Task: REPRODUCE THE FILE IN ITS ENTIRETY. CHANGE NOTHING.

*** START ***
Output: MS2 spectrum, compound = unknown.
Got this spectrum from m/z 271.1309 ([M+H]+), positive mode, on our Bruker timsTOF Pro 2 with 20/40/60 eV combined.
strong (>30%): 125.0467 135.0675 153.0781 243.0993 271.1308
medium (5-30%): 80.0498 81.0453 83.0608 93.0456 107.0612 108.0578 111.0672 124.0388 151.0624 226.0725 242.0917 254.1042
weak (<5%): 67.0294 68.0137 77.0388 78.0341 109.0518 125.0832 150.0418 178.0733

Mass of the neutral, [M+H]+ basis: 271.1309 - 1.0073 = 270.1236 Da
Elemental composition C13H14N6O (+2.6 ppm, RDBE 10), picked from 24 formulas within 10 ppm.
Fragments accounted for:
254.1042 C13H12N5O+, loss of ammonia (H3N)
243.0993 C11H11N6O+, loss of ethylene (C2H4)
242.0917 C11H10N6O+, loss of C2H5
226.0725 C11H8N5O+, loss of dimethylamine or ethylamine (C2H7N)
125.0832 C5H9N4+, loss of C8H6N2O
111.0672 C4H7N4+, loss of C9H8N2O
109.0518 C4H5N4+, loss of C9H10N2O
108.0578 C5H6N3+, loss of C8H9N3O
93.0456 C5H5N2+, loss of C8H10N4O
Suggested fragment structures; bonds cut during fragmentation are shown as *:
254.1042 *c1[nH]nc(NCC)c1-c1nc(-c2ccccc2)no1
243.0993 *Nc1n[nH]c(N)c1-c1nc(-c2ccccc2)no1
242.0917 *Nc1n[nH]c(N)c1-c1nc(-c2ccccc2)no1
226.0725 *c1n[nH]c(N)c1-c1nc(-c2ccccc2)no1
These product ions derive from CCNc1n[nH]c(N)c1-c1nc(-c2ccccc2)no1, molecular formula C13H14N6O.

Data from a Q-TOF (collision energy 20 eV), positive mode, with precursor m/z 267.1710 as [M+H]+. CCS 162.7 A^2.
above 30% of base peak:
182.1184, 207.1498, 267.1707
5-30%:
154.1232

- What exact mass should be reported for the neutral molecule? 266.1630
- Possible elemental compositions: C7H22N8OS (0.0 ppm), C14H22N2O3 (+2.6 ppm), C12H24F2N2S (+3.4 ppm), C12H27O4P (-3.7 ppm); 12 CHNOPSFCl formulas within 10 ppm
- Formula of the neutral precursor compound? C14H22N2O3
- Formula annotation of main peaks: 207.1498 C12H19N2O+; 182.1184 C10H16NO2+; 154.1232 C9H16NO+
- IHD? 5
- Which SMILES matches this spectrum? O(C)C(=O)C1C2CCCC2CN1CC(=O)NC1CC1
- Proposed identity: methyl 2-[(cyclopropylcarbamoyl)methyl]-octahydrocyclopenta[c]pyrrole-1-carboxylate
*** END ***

Output: MS2 spectrum, compound = unknown.
Got this spectrum from m/z 271.1309 ([M+H]+), positive mode, on our Bruker timsTOF Pro 2 with 20/40/60 eV combined.
strong (>30%): 125.0467 135.0675 153.0781 243.0993 271.1308
medium (5-30%): 80.0498 81.0453 83.0608 93.0456 107.0612 108.0578 111.0672 124.0388 151.0624 226.0725 242.0917 254.1042
weak (<5%): 67.0294 68.0137 77.0388 78.0341 109.0518 125.0832 150.0418 178.0733

Mass of the neutral, [M+H]+ basis: 271.1309 - 1.0073 = 270.1236 Da
Elemental composition C13H14N6O (+2.6 ppm, RDBE 10), picked from 24 formulas within 10 ppm.
Fragments accounted for:
254.1042 C13H12N5O+, loss of ammonia (H3N)
243.0993 C11H11N6O+, loss of ethylene (C2H4)
242.0917 C11H10N6O+, loss of C2H5
226.0725 C11H8N5O+, loss of dimethylamine or ethylamine (C2H7N)
125.0832 C5H9N4+, loss of C8H6N2O
111.0672 C4H7N4+, loss of C9H8N2O
109.0518 C4H5N4+, loss of C9H10N2O
108.0578 C5H6N3+, loss of C8H9N3O
93.0456 C5H5N2+, loss of C8H10N4O
Suggested fragment structures; bonds cut during fragmentation are shown as *:
254.1042 *c1[nH]nc(NCC)c1-c1nc(-c2ccccc2)no1
243.0993 *Nc1n[nH]c(N)c1-c1nc(-c2ccccc2)no1
242.0917 *Nc1n[nH]c(N)c1-c1nc(-c2ccccc2)no1
226.0725 *c1n[nH]c(N)c1-c1nc(-c2ccccc2)no1
These product ions derive from CCNc1n[nH]c(N)c1-c1nc(-c2ccccc2)no1, molecular formula C13H14N6O.

Data from a Q-TOF (collision energy 20 eV), positive mode, with precursor m/z 267.1710 as [M+H]+. CCS 162.7 A^2.
above 30% of base peak:
182.1184, 207.1498, 267.1707
5-30%:
154.1232

- What exact mass should be reported for the neutral molecule? 266.1630
- Possible elemental compositions: C7H22N8OS (0.0 ppm), C14H22N2O3 (+2.6 ppm), C12H24F2N2S (+3.4 ppm), C12H27O4P (-3.7 ppm); 12 CHNOPSFCl formulas within 10 ppm
- Formula of the neutral precursor compound? C14H22N2O3
- Formula annotation of main peaks: 207.1498 C12H19N2O+; 182.1184 C10H16NO2+; 154.1232 C9H16NO+
- IHD? 5
- Which SMILES matches this spectrum? O(C)C(=O)C1C2CCCC2CN1CC(=O)NC1CC1
- Proposed identity: methyl 2-[(cyclopropylcarbamoyl)methyl]-octahydrocyclopenta[c]pyrrole-1-carboxylate